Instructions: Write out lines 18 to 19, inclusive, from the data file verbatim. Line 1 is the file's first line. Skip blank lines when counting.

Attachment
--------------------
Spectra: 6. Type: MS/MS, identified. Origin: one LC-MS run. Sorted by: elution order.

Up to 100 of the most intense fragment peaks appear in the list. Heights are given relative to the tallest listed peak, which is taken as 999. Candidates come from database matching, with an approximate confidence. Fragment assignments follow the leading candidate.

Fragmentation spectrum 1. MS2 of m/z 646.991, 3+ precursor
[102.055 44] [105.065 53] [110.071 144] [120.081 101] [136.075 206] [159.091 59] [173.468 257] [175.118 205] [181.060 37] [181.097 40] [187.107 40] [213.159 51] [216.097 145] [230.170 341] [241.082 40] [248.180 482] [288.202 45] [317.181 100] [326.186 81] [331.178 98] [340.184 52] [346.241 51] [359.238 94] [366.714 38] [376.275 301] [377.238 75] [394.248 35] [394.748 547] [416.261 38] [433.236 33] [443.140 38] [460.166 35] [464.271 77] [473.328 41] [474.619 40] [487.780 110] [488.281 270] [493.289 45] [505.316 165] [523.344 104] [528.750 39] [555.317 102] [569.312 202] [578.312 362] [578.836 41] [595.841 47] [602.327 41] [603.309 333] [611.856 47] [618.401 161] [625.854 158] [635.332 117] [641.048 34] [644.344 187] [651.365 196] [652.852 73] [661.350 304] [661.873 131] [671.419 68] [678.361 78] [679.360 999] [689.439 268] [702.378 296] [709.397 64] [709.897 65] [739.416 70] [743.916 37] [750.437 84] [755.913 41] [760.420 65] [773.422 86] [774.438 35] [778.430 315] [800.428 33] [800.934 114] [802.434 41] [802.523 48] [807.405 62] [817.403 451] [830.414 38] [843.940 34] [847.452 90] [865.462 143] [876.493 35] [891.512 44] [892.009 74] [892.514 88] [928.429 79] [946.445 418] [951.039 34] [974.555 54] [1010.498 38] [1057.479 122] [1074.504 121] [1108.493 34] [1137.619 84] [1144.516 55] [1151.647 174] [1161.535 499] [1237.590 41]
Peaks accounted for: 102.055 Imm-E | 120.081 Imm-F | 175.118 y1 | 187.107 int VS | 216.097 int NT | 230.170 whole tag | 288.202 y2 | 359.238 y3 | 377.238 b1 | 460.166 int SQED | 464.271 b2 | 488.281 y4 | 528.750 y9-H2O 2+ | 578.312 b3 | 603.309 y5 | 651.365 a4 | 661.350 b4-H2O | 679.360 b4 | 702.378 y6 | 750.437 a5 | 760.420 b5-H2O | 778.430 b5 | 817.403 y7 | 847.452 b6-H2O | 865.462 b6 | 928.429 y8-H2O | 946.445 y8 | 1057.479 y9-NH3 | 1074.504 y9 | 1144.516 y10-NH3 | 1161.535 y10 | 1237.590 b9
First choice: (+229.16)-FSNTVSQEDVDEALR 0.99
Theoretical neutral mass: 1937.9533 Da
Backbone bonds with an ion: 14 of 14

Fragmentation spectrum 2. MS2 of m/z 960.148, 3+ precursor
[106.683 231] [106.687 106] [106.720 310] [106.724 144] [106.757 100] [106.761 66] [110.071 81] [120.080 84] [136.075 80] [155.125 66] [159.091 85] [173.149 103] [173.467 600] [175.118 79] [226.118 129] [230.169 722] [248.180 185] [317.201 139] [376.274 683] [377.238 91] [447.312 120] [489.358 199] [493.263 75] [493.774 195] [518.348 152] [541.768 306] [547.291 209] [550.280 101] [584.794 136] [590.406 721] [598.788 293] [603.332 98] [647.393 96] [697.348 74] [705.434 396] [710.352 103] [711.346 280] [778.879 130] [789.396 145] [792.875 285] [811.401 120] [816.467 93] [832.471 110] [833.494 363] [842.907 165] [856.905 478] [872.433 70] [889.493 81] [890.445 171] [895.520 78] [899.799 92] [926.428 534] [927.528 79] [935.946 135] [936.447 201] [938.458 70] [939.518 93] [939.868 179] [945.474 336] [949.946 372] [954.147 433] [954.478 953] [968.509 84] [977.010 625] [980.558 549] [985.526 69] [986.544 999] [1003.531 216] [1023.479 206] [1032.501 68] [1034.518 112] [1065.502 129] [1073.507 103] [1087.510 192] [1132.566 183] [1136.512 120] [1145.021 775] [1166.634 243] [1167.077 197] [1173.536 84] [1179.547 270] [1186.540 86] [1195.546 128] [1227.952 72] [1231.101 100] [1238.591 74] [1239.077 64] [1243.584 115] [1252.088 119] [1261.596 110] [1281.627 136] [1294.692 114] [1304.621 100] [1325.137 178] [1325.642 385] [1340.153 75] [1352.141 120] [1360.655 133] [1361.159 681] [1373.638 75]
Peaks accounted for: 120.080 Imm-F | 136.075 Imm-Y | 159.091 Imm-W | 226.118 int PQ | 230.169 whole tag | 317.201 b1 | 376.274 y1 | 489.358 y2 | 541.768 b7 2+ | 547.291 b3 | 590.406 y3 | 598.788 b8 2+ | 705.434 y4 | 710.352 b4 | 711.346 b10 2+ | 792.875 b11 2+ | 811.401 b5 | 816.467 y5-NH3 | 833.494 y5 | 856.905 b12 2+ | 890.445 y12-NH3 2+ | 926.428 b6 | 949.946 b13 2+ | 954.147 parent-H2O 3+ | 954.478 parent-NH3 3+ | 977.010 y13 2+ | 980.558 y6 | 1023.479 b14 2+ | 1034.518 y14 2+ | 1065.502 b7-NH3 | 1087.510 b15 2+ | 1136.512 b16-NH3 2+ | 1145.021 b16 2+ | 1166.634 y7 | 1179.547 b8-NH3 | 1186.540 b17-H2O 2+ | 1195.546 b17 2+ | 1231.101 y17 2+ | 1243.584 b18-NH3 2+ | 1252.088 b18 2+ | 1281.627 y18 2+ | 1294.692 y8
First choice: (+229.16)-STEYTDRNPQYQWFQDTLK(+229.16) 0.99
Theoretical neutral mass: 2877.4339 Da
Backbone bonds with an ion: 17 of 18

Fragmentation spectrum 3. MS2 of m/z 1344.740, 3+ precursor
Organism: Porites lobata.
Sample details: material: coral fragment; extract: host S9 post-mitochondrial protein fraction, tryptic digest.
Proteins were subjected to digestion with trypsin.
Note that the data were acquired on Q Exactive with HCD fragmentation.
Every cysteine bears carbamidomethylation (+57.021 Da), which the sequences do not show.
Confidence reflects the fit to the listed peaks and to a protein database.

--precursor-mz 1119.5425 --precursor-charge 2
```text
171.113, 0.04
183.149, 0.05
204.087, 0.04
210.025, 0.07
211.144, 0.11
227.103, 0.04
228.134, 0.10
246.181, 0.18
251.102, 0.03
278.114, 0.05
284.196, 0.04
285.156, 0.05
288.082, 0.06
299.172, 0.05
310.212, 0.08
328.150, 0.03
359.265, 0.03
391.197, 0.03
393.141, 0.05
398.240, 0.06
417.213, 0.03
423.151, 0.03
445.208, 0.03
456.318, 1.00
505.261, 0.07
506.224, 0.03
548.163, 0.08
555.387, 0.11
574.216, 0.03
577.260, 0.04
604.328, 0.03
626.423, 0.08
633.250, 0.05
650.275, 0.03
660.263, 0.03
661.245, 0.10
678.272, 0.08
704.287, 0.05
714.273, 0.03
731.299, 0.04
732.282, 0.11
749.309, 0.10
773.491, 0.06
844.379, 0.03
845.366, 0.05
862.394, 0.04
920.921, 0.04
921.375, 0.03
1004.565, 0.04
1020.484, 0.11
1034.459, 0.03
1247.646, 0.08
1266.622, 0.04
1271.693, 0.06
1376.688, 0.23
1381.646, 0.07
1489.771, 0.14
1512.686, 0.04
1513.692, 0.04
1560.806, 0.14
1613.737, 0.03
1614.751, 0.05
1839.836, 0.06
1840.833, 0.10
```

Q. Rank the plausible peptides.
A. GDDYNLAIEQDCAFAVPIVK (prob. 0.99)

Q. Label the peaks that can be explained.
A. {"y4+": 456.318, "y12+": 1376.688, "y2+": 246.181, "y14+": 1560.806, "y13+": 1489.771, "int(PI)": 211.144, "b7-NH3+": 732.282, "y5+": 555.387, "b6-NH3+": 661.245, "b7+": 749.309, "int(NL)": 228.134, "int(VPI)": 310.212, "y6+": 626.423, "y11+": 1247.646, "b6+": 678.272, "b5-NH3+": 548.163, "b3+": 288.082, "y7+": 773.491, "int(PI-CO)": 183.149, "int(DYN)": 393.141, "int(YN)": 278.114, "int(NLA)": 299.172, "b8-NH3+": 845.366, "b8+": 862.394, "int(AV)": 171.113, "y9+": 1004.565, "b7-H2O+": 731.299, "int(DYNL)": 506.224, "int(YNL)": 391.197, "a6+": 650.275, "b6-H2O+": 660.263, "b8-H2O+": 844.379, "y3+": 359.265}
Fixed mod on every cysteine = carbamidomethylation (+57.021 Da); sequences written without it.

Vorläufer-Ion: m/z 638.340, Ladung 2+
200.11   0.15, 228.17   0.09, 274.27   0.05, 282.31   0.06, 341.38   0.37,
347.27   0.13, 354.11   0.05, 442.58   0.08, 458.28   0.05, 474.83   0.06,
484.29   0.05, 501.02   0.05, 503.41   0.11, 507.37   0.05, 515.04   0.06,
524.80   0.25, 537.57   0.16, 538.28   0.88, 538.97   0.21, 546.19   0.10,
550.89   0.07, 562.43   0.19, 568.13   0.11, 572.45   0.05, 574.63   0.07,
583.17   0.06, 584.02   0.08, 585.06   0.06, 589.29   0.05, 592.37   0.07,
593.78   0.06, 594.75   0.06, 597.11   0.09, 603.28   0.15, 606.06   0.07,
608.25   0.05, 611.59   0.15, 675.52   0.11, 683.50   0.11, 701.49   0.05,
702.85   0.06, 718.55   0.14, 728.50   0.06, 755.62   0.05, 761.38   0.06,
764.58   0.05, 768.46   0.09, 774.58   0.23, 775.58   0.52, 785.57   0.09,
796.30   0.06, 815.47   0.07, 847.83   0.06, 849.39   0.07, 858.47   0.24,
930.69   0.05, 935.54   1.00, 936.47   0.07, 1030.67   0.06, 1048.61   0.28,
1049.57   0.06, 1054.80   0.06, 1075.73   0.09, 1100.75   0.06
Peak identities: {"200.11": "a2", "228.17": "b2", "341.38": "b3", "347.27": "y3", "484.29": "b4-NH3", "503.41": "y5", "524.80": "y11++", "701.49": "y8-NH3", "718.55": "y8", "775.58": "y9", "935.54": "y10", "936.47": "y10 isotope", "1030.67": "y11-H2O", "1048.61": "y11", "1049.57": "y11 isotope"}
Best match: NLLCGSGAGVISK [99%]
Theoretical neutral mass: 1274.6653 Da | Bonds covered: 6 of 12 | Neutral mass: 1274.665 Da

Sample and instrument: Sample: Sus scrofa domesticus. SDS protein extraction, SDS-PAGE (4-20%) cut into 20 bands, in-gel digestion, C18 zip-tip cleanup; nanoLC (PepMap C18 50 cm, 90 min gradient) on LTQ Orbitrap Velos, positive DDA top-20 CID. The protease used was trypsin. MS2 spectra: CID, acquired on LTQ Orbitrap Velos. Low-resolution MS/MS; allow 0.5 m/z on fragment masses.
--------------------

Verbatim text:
Proteins were subjected to digestion with trypsin.
Note that the data were acquired on Q Exactive with HCD fragmentation.